Sri Lanka

Sri Lankan president insists on joint deal with Tigers

News and Press Release
Originally published
COLOMBO, Jun 10, 2005 (Xinhua via COMTEX) -- Sri Lankan President Chandrika Kumaratunga withstood protest action by powerful Buddhist monks here Friday against her plan to set up a joint mechanism with the Tamil Tigers for tsunami relief delivery to Tamil regions in the north and east of the country.

A group of monks led by the JHU or the Heritage Party stormed the Sri Lankan President's office area in central Colombo Friday afternoon by breaking security barricades.

The demonstrating monks threatened to set themselves ablaze unless a presidential emissary made a pledge on behalf of Kumaratunga to abandon the plan which they allege gives recognition to a terrorist group.

The police used water cannon and tear gas when the unruly monks attempted to break the barricades within the immediate precincts of the President's House.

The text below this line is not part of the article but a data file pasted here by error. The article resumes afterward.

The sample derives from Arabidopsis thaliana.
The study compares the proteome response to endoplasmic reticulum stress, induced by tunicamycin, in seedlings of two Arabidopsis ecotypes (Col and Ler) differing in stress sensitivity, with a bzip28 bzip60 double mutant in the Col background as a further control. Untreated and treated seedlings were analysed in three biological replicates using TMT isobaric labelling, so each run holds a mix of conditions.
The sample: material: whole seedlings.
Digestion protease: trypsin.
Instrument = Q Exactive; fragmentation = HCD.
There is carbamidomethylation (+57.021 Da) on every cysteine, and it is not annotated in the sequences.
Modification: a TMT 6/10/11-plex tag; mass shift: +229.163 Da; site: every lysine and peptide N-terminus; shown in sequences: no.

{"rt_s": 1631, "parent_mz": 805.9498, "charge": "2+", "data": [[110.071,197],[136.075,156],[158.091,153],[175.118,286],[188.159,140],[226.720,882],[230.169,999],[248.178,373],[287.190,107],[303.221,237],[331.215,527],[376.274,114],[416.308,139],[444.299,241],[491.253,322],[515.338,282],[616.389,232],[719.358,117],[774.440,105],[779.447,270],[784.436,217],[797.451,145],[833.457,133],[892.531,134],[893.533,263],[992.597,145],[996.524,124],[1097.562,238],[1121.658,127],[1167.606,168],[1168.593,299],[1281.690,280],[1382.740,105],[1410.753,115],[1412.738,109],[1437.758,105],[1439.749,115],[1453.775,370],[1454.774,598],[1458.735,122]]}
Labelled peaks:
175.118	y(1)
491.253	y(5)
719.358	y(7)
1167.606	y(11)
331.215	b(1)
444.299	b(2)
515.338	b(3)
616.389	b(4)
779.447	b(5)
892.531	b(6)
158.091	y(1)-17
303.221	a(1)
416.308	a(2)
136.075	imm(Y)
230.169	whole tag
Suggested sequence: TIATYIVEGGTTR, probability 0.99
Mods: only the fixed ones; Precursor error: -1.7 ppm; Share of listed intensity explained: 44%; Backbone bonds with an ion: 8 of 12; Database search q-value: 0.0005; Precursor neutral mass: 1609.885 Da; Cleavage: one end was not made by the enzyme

At least three monks were admitted to the national hospital for injuries during the clash with the police.

The Sri Lankan president at the time was having a crisis meeting with the Chief Monks of three Buddhist sects.

A statement issued after the meeting said the president informed the leading monks that her plan was not a threat to Sri Lanka's territorial integrity or sovereignty.

She would, however, consult them before a final decision could be made. So far no final decision has been made on the date for the signing of the mechanism with the Liberation Tigers of Tamil Eelam (LTTE).

Earlier in the day the JHU rejected a request from the president to make their fasting monk Ven Omalpe Sobhitha to give up his fast to death which had entered its fifth day in the central town of Kandy.

Also on Friday, the president's main coalition partner, the JVP or the People's Liberation Front announced that they would be leaving the government on June 16 unless the president decided to give up her plan by midnight on June 15.